“I’m not sure your motives are a sound basis for a relationship, either short or long term.”
“They are the soundest imaginable. Infatuation and romance are fleeting,” she said. “The need to keep the earth safe is permanent. Besides, you’re rich, you aren’t ugly, and I don’t dislike you. I know lots of married women who can’t say the same about their husbands.”
“Well, I’ve had better compliments.”
“But I doubt you’ve had a better offer.”
“Miss Arbogast!”
“So, what will it be? Do I start making phone calls to Washington, D.C., or do you start calling me Jeni?”
“I see. Look, Miss… Jeni, I have another idea. I can reconfigure the machine. Suppose we reduce the size of the displacement field to something tiny, so that no giant cockroach, as you describe it, can come through any doorway that might open. Instead of a person, we put a little robot in there programmed to explore by itself and record images – something toaster-size.”
“Interesting. OK, I’m willing to consider it, but we’re still engaged and you’ll do absolutely nothing without my involvement at every step.”
“You don’t trust me.”
“I don’t trust you. So, are we agreed?”
“OK, Jeni. We’ll do it your way. And I suppose I could do worse come to think of it.”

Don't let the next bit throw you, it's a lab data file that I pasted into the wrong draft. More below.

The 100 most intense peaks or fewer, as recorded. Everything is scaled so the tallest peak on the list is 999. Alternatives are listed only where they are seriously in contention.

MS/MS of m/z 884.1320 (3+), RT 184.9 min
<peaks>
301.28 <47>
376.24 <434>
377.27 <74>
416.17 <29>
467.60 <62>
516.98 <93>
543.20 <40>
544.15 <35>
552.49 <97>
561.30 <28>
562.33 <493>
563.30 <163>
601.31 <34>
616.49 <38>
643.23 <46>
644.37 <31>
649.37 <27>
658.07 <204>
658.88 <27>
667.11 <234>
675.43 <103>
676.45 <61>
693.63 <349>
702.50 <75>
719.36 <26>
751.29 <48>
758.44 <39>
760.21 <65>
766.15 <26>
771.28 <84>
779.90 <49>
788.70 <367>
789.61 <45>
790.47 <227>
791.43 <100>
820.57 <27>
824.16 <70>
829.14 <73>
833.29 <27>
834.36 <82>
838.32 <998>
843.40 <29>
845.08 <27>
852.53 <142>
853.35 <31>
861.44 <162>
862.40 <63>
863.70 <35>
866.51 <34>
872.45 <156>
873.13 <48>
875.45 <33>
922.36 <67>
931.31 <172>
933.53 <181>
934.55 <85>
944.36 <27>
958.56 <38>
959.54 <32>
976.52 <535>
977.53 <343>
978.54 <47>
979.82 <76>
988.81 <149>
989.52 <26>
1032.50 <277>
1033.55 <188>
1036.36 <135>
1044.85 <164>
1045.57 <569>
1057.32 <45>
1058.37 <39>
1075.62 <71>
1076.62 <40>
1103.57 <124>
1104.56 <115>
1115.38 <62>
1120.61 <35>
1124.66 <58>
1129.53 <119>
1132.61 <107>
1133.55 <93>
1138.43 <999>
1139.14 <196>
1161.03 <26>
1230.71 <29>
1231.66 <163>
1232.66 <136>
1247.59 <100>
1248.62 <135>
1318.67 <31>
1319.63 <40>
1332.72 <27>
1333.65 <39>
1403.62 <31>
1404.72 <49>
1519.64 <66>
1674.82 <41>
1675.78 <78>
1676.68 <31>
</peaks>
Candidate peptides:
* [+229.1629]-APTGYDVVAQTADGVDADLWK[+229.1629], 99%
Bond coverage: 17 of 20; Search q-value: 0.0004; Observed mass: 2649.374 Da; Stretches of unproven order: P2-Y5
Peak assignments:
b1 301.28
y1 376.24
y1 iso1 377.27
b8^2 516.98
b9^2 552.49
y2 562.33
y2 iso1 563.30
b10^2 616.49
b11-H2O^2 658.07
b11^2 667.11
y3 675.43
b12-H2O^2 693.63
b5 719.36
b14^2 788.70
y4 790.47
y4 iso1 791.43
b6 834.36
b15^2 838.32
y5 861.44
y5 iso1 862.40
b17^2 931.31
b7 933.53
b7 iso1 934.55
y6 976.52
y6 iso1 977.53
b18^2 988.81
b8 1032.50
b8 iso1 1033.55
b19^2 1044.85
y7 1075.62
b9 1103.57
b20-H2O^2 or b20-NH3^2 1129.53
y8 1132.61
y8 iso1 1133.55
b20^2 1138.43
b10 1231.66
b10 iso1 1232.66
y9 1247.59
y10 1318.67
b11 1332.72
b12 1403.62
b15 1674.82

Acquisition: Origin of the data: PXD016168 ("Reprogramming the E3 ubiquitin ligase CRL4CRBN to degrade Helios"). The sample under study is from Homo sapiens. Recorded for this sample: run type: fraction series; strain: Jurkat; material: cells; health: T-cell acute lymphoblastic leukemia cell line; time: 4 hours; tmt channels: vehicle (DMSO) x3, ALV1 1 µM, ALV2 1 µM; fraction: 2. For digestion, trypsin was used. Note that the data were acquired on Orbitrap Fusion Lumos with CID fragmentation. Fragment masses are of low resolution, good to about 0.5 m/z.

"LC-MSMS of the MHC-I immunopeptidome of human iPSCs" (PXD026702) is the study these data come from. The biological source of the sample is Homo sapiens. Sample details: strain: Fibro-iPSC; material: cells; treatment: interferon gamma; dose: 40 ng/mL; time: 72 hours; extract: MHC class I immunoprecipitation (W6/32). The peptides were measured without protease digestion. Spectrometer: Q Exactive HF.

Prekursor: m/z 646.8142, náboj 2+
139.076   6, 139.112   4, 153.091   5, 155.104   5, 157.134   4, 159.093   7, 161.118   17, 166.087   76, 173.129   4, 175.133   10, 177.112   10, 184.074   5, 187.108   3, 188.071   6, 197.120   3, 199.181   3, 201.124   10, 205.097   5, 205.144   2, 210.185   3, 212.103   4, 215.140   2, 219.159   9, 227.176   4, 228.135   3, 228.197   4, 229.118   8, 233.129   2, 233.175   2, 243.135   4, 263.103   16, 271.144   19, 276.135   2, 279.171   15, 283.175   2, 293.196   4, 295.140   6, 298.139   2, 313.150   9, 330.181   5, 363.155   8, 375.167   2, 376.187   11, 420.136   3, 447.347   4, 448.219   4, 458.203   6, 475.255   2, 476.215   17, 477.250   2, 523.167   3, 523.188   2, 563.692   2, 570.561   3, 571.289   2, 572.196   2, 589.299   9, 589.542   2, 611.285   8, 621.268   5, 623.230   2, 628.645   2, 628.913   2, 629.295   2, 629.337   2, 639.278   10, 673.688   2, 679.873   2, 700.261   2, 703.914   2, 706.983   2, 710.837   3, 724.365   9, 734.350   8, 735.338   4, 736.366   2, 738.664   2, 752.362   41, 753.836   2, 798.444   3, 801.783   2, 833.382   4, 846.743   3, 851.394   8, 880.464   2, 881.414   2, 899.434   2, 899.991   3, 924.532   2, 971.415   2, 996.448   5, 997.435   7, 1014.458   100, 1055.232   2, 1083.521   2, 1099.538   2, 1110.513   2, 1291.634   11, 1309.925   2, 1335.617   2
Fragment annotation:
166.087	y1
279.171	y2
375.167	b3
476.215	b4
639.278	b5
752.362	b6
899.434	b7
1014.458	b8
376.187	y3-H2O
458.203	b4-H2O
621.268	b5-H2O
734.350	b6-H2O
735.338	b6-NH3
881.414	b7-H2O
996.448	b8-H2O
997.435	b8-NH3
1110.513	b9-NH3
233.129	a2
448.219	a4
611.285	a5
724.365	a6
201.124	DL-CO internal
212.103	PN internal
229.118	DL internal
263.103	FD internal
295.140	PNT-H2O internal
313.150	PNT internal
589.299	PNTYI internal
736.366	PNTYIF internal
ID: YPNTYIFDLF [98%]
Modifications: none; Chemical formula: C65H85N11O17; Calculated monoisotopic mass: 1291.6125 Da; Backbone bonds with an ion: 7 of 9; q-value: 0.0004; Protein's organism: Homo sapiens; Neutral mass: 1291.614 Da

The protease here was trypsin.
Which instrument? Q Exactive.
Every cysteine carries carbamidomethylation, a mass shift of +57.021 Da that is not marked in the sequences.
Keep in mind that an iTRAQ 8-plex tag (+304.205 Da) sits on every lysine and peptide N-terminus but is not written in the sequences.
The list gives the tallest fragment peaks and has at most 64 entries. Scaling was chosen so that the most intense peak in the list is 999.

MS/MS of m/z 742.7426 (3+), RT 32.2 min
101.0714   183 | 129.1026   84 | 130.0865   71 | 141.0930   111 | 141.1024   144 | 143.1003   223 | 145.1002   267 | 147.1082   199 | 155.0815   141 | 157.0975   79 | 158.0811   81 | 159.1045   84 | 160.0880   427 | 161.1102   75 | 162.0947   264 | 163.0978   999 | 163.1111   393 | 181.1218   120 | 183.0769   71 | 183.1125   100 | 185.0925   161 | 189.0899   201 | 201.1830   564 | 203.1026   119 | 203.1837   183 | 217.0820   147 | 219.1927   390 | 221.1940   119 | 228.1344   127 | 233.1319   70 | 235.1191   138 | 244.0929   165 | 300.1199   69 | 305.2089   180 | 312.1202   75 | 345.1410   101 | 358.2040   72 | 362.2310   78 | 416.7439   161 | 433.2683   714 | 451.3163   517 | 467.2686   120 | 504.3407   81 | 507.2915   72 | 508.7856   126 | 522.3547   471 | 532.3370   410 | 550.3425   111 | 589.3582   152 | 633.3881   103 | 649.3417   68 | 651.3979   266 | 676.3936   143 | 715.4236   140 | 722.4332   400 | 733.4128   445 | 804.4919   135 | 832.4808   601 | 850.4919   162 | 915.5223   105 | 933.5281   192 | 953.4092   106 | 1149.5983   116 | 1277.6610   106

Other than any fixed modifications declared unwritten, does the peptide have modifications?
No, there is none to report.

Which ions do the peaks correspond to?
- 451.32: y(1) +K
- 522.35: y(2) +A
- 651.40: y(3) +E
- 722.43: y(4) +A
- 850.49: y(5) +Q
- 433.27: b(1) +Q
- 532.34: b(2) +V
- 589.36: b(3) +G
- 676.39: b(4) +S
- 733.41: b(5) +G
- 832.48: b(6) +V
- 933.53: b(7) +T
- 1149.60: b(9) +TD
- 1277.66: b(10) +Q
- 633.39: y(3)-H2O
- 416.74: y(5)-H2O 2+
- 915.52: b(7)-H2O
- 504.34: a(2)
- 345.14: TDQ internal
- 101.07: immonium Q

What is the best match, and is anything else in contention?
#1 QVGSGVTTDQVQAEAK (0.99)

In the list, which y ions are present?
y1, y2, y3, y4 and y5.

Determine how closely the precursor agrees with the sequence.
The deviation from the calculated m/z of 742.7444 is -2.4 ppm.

“Thank you, Russell.”
“But how do you know I’m the only one?”
“What do you mean?” she asked.
“How do you know someone else on earth hasn’t built another machine like this?”
“I suppose I don’t. Didn’t you once mention in class that your house has a bomb shelter?”
“Yes. It’s amazing to me how students always remember personal details like that while they forget everything of academic value. It was installed by my grandparents during the Cold War. What does a bomb shelter have to do with anything?”
“From now on, let’s keep it well stocked, just in case we need to ride out any bug troubles.”

Wednesday, February 16, 2011

Deep Fried


When I wrote the following short story 20 years ago in the early days of the internet, it was set in what then was the near future. I meant it as a satire of marijuana laws. As our nation’s food police take themselves ever more seriously with each passing year, however, the joke may be on me.

Deep Fried

CAROL: It is Tuesday night and once again this is Carol Sung hosting Extreme Blue, the interactive real-time police docudrama where you the audience can speak to our officer of the week and then get to direct the action. Our online editor selects the callers who will speak to the officer.
Tonight we  are in Trenton, NJ. For the safety of our officers, all online and broadcast links are blacked out in Trenton at this time. Wearing the helmet cam today is Officer Klaus Mendoza of the Greater Trenton Police Department.